Friday, February 26, 2016

Things I Like - February

We're in the middle of a spending freeze right now so this is going to skew very strongly towards books.  Love the library!

1) Room
This book was completely fascinating; I'd recommend it to almost anyone I know.  I had heard about it before but avoided it because it sounded depressing - the story of a Mom and her 5 year-old son who are locked up in a tiny shed.  "Ma" has been held for....7 years maybe?  I forget exactly how long.  Her son was born while she's been in the shed.  Neither of them have left.  It's told completely through the perspective of Jack, the son which makes it a lot simpler and also eye-opening.  He only knows what his Ma has taught him and doesn't know what he's missing on the outside.  He thinks his Ma is the best in the world and that's that.  It was a SUPER quick read because I could barely put it down.  I picked it up after hearing so much about the movie and now I really want to see that too.  This book made me want to hug my little boy to tight to keep him safe but also so he knows how loved he is.  Jack in the story knew he was very loved by his Ma.  It's just really moving.  Go read it.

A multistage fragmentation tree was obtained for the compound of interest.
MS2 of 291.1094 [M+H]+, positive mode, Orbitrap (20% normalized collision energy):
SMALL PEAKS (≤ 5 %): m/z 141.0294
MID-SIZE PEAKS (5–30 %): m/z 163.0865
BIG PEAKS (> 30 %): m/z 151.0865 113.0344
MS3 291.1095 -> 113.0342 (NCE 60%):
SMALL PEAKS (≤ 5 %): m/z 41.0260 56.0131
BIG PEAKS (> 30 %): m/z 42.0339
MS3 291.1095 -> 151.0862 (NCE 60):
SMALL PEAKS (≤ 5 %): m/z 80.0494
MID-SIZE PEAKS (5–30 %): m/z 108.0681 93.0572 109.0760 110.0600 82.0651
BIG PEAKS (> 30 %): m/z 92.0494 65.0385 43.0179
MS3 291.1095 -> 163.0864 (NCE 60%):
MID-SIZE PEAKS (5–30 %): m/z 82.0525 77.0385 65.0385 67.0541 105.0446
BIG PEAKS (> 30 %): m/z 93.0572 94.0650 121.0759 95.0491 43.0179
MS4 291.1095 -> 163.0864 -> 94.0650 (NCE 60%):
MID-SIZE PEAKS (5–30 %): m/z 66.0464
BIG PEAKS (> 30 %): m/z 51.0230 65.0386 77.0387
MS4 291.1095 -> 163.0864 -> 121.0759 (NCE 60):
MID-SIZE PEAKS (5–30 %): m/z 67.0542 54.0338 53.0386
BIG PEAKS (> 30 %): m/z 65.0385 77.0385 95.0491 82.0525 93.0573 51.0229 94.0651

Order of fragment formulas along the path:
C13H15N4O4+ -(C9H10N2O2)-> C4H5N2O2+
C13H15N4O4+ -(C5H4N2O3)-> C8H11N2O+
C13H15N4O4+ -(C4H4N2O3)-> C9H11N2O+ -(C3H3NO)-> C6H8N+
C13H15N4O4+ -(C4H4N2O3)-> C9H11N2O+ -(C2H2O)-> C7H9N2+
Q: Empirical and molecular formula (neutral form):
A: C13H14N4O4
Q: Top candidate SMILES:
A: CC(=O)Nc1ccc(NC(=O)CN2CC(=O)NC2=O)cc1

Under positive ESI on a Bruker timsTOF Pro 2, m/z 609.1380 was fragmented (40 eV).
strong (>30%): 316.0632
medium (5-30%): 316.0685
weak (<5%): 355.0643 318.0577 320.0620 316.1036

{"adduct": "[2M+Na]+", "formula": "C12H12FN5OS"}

2) The Forgotten Room
Of all these authors, I had only previous read (and greatly enjoyed) books by Beatriz Williams (A Hundred Summers was a particular favorite, although I don't think I ever mentioned it here.)  I was reluctant to pick it up because it's a little long (close to 400 pages) but am so glad I did.  It's maybe my favorite novel I've read so far this year (of the 13).  It's the interwoven story of three women who all end up living or spending time in the same building, specifically the same room, in New York City in 1892, 1920, and 1944.  The room is somewhat forgotten by others which means they end up finding secrets of their predecessors.  The stories affect each other and there was a point towards the end where I honestly drew out a flow chart to try and keep all the connections straight.  It wasn't as confusing to follow as that might sound but it was mostly for how I suspected it would all end up.  These women all have very different experiences, from being a maid, to a secretary, to a doctors in very different times in history.  I certainly wouldn't mind reading it again and likely wouldn't need a flowchart the second time though, although some of the surprise would be gone for sure.  If you are interested in historical fiction then this would probably be worth your time.  I'm pretty sure this will end up on my "Favorite Reads of 2016" List.

3) All the Money in the World